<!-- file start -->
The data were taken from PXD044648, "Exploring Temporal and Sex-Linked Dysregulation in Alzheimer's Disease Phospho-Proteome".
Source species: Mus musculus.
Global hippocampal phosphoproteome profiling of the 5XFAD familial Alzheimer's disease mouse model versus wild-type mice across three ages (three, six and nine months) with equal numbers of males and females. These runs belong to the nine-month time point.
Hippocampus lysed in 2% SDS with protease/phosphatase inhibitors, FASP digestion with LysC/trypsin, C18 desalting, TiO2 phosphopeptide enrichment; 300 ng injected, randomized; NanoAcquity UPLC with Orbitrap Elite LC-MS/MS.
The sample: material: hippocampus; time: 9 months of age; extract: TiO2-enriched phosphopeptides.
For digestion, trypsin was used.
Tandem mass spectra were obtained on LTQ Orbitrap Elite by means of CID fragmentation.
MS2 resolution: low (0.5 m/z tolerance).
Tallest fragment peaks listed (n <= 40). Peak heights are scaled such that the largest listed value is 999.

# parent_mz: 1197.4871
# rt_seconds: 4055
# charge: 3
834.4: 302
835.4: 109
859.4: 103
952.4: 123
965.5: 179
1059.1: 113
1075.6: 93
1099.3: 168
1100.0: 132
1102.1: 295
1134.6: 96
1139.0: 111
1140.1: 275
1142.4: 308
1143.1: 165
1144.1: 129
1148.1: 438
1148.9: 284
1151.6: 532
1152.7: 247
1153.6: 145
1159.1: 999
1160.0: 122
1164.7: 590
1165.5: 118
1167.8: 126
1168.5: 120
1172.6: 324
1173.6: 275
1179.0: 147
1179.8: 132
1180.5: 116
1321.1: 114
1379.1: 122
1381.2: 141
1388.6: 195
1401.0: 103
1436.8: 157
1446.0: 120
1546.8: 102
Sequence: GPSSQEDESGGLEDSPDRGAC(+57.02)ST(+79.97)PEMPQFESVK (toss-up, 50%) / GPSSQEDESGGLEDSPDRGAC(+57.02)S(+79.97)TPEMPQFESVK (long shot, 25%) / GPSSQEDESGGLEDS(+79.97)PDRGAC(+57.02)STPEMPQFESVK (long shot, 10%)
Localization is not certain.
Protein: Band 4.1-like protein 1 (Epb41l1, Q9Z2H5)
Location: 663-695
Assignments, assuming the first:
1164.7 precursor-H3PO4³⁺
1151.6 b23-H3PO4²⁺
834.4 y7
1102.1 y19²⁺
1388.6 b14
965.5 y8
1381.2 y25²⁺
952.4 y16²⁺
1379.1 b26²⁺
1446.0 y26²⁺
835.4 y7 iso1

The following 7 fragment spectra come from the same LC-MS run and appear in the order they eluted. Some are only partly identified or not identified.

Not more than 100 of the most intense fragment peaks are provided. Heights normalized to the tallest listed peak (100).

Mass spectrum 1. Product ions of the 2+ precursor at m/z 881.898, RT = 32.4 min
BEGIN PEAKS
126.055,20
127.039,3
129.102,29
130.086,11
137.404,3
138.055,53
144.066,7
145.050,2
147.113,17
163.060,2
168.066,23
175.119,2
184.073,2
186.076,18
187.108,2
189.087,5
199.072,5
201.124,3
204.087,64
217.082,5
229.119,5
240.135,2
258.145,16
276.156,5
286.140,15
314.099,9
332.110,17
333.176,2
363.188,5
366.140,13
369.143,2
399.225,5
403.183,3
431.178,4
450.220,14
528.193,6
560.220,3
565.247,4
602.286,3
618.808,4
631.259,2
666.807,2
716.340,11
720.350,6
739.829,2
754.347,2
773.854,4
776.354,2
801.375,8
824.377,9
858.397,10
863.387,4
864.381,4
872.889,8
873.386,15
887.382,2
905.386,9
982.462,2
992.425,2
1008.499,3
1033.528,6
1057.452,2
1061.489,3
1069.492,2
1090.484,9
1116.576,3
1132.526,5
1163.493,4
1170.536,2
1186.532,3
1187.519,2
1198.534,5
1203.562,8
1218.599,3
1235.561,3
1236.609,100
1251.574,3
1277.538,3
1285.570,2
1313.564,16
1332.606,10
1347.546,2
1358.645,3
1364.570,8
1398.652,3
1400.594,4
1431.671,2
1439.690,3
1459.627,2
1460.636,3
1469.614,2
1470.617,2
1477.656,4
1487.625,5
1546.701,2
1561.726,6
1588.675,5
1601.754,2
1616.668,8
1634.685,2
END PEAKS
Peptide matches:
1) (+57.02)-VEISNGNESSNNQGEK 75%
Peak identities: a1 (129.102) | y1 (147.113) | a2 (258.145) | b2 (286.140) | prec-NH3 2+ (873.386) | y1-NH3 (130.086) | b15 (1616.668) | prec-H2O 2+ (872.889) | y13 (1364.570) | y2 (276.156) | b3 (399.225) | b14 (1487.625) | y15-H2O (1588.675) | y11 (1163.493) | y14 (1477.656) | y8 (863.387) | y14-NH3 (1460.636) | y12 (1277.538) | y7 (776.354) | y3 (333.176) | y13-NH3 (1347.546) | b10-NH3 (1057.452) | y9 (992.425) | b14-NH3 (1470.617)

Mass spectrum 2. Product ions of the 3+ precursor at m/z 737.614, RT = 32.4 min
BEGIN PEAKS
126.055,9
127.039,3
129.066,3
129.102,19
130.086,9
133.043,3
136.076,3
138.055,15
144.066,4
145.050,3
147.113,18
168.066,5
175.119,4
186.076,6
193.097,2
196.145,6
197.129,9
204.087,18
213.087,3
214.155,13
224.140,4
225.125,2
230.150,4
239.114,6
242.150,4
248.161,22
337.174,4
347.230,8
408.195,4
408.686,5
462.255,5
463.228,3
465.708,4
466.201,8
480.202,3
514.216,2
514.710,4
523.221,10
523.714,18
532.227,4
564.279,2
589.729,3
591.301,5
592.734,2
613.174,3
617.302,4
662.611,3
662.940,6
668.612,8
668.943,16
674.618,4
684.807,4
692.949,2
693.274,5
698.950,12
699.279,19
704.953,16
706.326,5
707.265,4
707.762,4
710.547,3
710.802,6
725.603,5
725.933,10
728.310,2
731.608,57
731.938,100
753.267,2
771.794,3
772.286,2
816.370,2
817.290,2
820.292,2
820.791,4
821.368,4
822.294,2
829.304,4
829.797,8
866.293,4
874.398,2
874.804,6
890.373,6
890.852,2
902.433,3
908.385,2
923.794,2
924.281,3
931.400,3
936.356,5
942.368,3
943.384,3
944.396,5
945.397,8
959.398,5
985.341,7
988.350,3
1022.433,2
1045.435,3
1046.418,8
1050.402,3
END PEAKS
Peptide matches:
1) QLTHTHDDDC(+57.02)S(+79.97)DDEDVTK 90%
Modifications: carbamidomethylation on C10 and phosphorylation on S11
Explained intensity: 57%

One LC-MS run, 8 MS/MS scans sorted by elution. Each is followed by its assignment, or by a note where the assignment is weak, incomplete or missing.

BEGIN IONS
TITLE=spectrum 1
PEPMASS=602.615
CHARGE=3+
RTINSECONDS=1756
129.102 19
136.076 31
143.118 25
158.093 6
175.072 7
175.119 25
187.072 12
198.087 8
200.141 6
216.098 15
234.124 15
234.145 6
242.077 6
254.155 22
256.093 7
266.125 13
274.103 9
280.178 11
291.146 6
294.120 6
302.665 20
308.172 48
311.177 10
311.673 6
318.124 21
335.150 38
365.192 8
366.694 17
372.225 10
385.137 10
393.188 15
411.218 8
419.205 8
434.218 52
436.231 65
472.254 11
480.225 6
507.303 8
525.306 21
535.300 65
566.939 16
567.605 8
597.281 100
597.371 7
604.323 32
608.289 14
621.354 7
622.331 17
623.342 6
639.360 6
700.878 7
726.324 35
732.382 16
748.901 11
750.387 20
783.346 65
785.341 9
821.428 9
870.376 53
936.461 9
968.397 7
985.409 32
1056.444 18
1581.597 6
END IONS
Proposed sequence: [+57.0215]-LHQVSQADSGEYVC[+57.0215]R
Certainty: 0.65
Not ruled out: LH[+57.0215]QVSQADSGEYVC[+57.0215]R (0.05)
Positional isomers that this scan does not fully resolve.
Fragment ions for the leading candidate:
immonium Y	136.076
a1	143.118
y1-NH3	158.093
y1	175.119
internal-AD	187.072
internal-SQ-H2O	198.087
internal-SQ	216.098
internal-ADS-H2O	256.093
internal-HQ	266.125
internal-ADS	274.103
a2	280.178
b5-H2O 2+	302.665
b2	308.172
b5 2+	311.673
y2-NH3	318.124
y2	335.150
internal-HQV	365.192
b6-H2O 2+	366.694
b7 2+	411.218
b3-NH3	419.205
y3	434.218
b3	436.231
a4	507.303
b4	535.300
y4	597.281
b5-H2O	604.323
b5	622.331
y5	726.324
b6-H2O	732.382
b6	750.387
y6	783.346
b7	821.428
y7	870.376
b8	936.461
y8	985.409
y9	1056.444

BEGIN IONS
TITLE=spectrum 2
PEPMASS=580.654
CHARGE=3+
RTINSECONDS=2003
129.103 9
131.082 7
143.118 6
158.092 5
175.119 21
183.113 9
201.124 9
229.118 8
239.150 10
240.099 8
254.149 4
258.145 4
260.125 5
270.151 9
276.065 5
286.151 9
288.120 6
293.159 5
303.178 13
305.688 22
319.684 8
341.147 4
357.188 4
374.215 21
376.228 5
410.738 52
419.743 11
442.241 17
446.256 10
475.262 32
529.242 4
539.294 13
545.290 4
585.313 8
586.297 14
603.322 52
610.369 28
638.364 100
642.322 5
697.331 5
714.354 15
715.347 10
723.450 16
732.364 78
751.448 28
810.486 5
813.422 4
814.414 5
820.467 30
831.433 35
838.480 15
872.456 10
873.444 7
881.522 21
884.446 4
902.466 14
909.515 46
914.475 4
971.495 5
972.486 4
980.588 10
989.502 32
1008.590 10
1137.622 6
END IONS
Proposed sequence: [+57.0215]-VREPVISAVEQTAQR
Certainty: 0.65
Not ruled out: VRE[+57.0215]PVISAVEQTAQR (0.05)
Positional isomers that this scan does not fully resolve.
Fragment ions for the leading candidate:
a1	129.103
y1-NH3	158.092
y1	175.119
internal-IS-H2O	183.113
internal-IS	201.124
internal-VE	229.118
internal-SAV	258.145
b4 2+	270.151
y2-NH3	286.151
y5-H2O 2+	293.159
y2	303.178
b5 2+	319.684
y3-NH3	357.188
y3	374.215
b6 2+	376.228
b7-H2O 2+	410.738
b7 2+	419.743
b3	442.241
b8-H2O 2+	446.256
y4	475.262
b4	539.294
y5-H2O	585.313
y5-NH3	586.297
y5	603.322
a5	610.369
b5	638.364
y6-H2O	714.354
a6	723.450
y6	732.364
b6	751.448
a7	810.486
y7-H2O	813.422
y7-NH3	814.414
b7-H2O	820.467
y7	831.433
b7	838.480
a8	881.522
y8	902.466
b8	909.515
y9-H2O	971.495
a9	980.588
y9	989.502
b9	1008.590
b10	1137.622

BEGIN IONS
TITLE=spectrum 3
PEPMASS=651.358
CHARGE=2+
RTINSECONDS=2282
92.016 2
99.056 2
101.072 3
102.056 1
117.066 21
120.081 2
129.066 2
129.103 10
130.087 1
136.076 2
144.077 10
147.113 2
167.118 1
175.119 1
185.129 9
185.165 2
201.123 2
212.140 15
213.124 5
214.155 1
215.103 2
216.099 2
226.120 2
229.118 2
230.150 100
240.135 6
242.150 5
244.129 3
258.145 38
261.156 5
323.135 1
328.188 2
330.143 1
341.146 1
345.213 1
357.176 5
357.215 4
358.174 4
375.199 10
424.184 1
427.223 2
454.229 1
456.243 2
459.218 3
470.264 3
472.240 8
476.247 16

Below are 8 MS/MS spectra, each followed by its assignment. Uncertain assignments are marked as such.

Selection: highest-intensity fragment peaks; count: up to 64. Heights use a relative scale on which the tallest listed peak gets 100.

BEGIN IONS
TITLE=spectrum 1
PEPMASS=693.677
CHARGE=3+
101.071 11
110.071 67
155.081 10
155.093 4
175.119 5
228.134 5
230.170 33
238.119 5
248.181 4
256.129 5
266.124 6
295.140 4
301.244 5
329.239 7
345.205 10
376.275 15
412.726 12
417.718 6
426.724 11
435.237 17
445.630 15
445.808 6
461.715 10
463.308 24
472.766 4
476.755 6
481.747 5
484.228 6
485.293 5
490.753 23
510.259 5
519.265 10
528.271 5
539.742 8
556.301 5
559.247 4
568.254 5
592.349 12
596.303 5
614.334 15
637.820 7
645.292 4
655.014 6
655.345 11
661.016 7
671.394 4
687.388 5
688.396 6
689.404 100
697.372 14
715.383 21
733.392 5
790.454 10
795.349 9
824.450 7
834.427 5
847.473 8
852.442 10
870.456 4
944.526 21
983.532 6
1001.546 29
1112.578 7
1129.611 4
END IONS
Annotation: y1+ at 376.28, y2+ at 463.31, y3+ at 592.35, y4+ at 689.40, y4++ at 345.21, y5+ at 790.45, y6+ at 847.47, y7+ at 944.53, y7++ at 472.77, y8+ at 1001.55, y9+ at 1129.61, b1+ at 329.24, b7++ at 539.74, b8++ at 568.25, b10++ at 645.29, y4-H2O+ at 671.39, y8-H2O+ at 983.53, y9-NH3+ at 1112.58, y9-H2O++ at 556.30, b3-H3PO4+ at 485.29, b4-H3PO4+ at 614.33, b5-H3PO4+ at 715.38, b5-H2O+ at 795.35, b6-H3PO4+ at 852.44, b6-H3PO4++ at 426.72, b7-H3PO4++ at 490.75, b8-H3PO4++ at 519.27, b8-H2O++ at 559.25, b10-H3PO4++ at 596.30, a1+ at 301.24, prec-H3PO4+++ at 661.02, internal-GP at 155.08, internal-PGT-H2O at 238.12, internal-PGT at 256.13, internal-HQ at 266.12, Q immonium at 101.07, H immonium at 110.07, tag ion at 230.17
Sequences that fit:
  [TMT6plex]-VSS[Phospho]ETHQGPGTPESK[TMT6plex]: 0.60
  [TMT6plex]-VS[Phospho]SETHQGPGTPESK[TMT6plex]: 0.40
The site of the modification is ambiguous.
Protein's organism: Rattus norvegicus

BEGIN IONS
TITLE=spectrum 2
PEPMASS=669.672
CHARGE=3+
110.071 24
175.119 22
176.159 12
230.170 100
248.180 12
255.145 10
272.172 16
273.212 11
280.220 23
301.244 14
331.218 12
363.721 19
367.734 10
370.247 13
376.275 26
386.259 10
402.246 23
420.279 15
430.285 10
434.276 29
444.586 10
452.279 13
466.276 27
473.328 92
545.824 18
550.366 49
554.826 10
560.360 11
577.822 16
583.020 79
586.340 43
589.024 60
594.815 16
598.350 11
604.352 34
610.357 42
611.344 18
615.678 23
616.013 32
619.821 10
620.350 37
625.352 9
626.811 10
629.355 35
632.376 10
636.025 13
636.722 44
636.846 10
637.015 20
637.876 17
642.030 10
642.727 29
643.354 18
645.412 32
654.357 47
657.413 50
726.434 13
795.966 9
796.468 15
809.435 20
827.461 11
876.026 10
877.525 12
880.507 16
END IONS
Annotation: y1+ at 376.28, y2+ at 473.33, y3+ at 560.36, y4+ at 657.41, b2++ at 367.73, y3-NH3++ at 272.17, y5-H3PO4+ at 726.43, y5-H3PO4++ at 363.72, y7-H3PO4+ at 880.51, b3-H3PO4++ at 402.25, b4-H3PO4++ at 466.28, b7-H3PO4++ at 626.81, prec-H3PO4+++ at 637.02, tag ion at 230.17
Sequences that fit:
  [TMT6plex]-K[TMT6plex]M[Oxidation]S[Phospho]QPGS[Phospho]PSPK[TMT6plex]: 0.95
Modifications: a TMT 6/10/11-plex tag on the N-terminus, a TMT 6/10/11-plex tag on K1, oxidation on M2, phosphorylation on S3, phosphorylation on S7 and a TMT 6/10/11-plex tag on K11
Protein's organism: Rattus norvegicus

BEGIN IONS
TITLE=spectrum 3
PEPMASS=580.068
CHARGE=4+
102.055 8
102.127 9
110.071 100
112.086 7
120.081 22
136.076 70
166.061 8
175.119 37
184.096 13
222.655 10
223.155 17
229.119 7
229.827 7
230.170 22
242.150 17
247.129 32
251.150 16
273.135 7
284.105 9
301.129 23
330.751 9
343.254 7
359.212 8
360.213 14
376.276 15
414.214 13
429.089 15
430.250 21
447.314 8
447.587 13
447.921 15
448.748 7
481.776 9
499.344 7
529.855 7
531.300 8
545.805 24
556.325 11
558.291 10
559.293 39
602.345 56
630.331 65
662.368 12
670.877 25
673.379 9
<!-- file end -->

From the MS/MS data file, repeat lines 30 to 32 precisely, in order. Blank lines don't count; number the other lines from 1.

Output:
1148.9: 284
1151.6: 532
1152.7: 247